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Letter from Linus Pauling to William G. Esmond. October 23, 1972.
Pauling writes to discuss his recollection of the history of his and Harvey Itano's research on the sickling of erythrocytes containing ferrohemoglobin. Citing from numerous publications that he co-authored, Pauling concludes that he had begun investigations into the inhibition of sickling through the partial transformation of ferrous sickle hemoglobin to ferric methemoglobin well before having received a letter from Esmond in 1954, indicating Esmond's inclinations toward research of a similar nature.


23 October 1972

Dr. William G. Esmond

537 Stanford Road

Baltimore, Maryland 21229

Dear Dr. Esmond:

In answer to your letter, in which you mention your letter to me in 1954 in which you mention that you had found that a partial transformation of ferrous sickle hemoglobin to ferric methemoglobin inhibited sickling in red cells, I must say that I do not remember clearly enough to be sure about the matter. I suggest that you write to Harvey Itano, School of Medicine, University of California, San Diego, La Jolla, California, to see what he remembers.

It is my memory, however, that I had through about this possibility much earlier, and had asked Dr. Itano to check the sickling of erythrocytes containing ferrhemoglobin already in 1949. I had done work on ferrihemoglobin and its compounds in the middle 1930;s, and one of the first questions that arose in my mind after the discovery of sickle-cell hemoglobin was whether other hemoglobin derivatives that oxyhemoglobin and carbon monoxyhemoglobin would inhibit the sickling. I remember that Dr. Itano told me that he had found that ferrihemoglobin inhibited the sickling, but I do not remember when it was that he told me. In the paper by R.C.C. St. George and me in Science 114, 629 (1951) we presented the suggestion that erythrocytes containing oxyhemoglobin or carbon monoxyhemoglobin do not sickle because of steric hindrance of the attached oxygen or carbon monoxide molecule, and said that this steric-hindrance effect might be the distortion of the complementary sites through forcing apart of layers of protein, as suggested by our isocyanide experiments. We then pointed out that the heme-heme interaction energy in the oxidation of ferrohemoglobin to ferrihemoglobin is, we believed, a steric effect resulting from the ligation of a water molecule to each iron atom in ferrihemoglobin. We also mentioned that human ferrihemoglobin forms orthorhombic crystals isomorphous with those of oxyhemoglobin and carbon monoxyhemoglobin, whereas crystals of human ferrohemoglobin itself are different. This work, published in 1951, indicated that ferrohemoglobin would show the same steric effects of oxyhemoglobin and carbon monoxyhemoglobin, and accordingly would interfere with sickling in the same way.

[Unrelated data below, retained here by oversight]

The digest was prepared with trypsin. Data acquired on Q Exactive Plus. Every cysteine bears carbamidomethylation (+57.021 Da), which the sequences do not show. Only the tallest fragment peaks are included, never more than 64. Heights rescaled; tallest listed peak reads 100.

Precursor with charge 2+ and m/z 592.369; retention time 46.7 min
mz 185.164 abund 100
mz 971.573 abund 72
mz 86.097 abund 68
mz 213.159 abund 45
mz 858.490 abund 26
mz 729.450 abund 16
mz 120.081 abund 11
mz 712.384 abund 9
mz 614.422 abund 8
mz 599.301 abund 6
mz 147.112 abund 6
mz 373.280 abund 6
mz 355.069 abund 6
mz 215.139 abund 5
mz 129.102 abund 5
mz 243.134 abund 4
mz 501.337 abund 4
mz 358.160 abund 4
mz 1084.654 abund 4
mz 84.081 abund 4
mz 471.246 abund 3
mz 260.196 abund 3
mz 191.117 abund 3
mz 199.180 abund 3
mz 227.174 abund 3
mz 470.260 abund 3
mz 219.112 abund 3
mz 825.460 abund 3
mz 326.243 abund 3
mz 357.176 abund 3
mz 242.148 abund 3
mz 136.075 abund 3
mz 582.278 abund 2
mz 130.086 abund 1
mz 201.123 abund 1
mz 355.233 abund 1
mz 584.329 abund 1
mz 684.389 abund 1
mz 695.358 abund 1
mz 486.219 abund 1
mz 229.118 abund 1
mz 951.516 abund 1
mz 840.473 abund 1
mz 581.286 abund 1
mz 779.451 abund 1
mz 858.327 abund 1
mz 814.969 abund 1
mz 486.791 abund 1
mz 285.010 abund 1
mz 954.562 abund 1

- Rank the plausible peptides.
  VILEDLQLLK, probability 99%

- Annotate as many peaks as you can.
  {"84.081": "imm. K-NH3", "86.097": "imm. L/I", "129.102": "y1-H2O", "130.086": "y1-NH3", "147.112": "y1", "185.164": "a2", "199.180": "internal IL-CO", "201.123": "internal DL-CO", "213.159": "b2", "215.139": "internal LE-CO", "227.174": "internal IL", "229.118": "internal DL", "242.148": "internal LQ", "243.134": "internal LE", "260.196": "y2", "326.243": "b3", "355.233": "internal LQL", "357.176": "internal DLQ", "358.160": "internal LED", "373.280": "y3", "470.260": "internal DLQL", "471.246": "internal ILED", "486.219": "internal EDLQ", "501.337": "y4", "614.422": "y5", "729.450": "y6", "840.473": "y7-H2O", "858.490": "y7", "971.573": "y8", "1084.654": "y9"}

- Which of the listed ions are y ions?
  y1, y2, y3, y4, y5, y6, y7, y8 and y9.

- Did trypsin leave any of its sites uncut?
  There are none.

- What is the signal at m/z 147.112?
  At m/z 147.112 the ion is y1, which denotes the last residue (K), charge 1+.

Dr. William G. Esmond Page 2

23 Oct 1972

I am sure that I believed that ferrihemoglobin would prevent sickling in 1951, three years before your 1954 letter was written. I do not know, however, when Dr. Itano verified the prediction in the laboratory.

I do not have my files at hand, but it will be possible for me to examine them in a few weeks, and I shall see what I learn.


cc: Dr. Harvey Itano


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